There is a genuine legal problem here except that under the law of treaties Poland and Hungary have no leg to stand on as they must have known when they acceded to the treaties that the EU legal order as interpreted by the ECJ has primacy.

The understanding of the government of Cyprus that joined at the same time as Poland and Hungary in 2004 was that the primacy of EU law was a condition of membership and amended Cyprus’ constitution accordingly.

The amendments make the constitution expressly subservient to measures taken by the government of Cyprus as a result of its obligations under EU law. Moreover, the constitution cannot prevent measures emanating from the EU having legal effect in Cyprus and no laws may be passed by the legislature repugnant to the EU legal order.

It is true that Cyprus was not much enamoured of her constitution and was more than happy to give the acquis primacy over it, but it is also true that the primacy of the acquis was a requirement of accession – though the way it was incorporated into national laws was for the constitutional arrangements in member states. Thus when the UK joined in 1973, it passed a constitutional statute – repealed after Brexit – that made provision giving EU law primacy in UK law.

The Polish Constitutional Tribunal, however, ruled last week on the application of Poland’s prime minister that the interpretation of EU treaty by the ECJ does not have primacy over Poland’s constitution and that where the two are in conflict the Polish Constitutional Tribunal’s view prevails.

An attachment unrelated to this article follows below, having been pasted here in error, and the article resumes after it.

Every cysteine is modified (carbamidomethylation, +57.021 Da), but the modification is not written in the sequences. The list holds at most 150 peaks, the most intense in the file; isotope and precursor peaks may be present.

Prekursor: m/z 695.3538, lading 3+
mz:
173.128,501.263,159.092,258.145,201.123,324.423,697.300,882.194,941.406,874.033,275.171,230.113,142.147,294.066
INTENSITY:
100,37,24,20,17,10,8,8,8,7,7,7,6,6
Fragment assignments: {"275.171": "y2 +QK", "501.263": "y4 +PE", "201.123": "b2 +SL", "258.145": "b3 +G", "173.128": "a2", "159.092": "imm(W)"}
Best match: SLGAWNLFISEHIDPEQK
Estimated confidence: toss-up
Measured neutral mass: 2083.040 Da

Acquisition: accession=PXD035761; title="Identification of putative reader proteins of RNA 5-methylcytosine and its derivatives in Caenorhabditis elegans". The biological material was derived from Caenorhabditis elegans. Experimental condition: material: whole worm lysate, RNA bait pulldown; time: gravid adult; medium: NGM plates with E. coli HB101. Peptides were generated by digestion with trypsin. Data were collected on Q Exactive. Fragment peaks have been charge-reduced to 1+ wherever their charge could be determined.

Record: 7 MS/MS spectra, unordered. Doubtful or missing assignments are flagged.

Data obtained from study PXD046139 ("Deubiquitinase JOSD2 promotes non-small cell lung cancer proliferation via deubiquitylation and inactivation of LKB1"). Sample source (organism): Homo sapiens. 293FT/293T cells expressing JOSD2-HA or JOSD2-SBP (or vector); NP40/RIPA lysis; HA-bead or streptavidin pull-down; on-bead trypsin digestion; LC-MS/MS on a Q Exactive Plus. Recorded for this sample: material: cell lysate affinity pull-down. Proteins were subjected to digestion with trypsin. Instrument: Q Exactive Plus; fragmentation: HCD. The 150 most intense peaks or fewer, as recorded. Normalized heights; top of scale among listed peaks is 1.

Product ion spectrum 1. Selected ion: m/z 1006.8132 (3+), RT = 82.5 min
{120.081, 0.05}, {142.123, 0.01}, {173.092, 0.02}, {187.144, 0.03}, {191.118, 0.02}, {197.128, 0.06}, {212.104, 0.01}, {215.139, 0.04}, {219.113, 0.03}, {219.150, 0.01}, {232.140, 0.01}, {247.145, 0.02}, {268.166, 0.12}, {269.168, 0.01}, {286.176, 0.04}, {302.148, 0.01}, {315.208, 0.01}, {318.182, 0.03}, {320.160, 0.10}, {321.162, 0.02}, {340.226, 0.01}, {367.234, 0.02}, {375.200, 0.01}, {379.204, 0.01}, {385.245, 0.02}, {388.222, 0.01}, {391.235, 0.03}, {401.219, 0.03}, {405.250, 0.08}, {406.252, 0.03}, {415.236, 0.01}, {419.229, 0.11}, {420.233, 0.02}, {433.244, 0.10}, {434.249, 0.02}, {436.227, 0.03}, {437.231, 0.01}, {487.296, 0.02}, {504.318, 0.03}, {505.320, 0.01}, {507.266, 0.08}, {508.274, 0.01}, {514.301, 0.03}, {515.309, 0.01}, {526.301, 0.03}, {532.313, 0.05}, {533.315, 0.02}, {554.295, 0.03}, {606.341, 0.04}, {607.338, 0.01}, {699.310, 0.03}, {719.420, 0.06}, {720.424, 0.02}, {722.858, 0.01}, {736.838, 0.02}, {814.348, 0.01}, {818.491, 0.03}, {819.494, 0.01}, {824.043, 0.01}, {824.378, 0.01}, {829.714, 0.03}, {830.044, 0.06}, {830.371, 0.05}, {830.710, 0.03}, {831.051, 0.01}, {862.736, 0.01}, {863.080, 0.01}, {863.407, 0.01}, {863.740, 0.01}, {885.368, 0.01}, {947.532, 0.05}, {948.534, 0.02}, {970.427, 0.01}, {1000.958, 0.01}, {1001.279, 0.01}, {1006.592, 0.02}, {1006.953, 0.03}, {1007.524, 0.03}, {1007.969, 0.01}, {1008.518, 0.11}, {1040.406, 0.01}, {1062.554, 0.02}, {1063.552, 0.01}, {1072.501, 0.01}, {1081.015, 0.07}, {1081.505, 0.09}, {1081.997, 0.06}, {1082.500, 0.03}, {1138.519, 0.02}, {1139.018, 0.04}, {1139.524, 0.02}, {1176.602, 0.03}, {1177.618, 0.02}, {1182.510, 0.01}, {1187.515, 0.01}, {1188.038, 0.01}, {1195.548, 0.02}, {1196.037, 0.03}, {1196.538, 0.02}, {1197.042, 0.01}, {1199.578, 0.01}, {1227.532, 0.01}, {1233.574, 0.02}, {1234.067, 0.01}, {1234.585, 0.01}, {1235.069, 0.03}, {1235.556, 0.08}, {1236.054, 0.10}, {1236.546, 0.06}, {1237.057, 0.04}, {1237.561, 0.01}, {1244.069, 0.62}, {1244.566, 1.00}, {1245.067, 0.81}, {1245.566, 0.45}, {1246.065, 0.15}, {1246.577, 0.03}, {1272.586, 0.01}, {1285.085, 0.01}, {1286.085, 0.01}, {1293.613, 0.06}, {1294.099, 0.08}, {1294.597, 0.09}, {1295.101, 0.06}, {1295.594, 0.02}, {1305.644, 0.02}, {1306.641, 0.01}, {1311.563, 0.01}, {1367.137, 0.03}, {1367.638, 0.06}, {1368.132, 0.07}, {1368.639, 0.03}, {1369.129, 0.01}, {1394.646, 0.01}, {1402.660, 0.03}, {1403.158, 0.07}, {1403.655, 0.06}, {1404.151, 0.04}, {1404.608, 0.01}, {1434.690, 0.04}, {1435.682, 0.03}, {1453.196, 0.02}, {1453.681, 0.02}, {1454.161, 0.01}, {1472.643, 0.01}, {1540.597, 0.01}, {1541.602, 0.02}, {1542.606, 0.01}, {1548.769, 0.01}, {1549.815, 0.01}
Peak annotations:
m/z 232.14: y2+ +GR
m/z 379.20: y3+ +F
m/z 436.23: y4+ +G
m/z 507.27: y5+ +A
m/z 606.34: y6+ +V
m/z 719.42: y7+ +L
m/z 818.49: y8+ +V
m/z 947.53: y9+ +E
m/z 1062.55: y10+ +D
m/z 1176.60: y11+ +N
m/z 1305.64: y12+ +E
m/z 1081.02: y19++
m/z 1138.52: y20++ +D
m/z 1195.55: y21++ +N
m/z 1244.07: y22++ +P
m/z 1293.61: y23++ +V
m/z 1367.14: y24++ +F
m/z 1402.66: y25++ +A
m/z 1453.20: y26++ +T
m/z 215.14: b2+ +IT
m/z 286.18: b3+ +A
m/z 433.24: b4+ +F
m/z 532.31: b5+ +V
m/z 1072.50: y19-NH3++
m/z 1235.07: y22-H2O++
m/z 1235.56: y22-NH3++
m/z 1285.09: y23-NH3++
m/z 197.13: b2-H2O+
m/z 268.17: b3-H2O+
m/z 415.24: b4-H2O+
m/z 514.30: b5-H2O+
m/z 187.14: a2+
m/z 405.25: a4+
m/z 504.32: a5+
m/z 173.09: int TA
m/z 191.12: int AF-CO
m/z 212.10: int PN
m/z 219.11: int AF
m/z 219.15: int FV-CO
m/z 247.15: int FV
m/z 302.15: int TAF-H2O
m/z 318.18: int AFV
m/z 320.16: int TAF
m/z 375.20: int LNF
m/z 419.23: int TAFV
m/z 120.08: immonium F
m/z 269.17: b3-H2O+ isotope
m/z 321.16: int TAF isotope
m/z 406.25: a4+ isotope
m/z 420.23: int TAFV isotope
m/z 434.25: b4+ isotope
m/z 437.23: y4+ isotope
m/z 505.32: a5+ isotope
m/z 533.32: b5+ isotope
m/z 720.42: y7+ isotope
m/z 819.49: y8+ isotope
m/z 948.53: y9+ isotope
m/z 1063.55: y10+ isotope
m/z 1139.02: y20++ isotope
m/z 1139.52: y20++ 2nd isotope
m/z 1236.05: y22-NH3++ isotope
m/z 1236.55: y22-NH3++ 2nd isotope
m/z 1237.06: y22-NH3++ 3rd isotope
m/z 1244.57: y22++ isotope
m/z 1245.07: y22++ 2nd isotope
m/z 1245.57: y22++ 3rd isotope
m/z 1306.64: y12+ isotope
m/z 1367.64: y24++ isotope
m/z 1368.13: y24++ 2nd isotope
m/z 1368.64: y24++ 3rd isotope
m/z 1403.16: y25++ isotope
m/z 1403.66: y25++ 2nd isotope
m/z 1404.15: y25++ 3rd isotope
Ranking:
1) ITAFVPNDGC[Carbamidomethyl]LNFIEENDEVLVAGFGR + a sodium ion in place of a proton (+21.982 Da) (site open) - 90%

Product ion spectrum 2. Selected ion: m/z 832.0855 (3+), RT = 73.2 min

The arguments are obtuse but a brief excursion into how the problem arose sheds a flood of light on why primacy is of existential significance in the EU.

The ball was set rolling when the Supreme Court of Ireland sought a ruling from the ECJ on what to do about an alleged lack of judicial independence in Poland on account of changes made by the government in Poland in 2017.

The facts were simple but important. Poland had sought the extradition from Ireland of an alleged drugs dealer under the European Arrest Warrant (EAW) issued by Poland that enables member states to seek the surrender of alleged criminals quickly and efficiently.